Freedom to Grow

Have you ever seen a butterfly emerge from its chrysalis? It’s tempting to help it break free, but the struggle to get out strengthens the butterfly’s wings. Parents want to help their children and keep them safe, but too much help can result in a child unable to spread his wings and fly.

Consider the child’s age and stage of development.

Toddlers need close supervision, but most preschoolers can direct their own actions for short periods of time as long as they are in a safe environment. You don’t expect toddlers to dress themselves, but many 4-year-olds can do so with little help. Try observing others of your child’s age or read reliable resources on what can be expected of a child their age.

Keep in mind the difference between danger and minor risk.

Consider what your child wants to do. There’s an obvious difference between letting her play in a swimming pool, where she could drown, and letting her play in a mud puddle where she would get wet and dirty. Young children need close supervision when there is danger, but they also need to be allowed to get messy and play actively.

Give him opportunities to learn to interact with other people.

You may need to coach your 2-year-old to respond to a question from an adult or find a toy for a friend to play with. Try letting your 4-year-old speak for himself and find ways to play with a friend on his own. A parent or teacher can step in when help might be needed.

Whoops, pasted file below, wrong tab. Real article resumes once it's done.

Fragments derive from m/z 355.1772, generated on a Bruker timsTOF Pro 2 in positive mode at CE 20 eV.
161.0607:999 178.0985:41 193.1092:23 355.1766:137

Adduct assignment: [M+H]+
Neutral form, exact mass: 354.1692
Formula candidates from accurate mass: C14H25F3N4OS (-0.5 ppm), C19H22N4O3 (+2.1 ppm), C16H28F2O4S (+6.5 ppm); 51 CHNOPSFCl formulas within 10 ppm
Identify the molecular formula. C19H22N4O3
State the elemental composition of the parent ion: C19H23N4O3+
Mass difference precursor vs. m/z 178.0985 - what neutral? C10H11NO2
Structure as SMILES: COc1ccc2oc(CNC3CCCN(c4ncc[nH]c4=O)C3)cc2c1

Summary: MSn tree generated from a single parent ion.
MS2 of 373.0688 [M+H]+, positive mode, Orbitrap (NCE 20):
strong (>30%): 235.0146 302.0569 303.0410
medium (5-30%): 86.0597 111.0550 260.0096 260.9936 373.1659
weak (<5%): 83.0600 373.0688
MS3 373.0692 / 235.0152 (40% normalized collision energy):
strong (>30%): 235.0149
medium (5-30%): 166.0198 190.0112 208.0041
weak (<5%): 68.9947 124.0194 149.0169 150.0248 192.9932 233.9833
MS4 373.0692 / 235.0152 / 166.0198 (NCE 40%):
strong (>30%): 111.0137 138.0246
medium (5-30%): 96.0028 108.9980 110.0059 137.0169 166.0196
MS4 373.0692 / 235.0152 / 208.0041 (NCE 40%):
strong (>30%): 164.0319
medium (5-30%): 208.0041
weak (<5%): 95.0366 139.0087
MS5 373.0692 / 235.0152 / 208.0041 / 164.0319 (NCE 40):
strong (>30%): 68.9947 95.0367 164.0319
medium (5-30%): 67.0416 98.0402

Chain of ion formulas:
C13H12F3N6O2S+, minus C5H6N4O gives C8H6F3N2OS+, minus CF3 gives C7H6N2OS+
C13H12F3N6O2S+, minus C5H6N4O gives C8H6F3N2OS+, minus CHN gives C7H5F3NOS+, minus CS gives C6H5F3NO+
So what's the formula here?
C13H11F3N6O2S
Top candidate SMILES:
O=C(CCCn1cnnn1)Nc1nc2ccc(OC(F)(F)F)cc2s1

Let her learn to play with a new toy or do an art project on her own.

A child may not play with a toy or a game the way the maker of it intended. As long as it’s causing no damage, let her try it her way. She may paint trees pink and the sun blue, but let the artwork be her own.

Consider allowing your child to fail and try again.

Just as your baby probably fell over many times in learning to walk, he may need several tries to dress himself, put a puzzle together, or help you set the table. He may have to search for the toy or book he forgot to put away. Be sensitive to when he needs time to do it himself and times he does need help.

Stay calm over minor mishaps, physical or emotional.

Let your child know you care, but that small hurts are a part of life. Take care of the scrape or kiss the bump and encourage her to go back to playing. Help her find ways to cope when her friend wants to play with another child or teases her, but try not to overreact.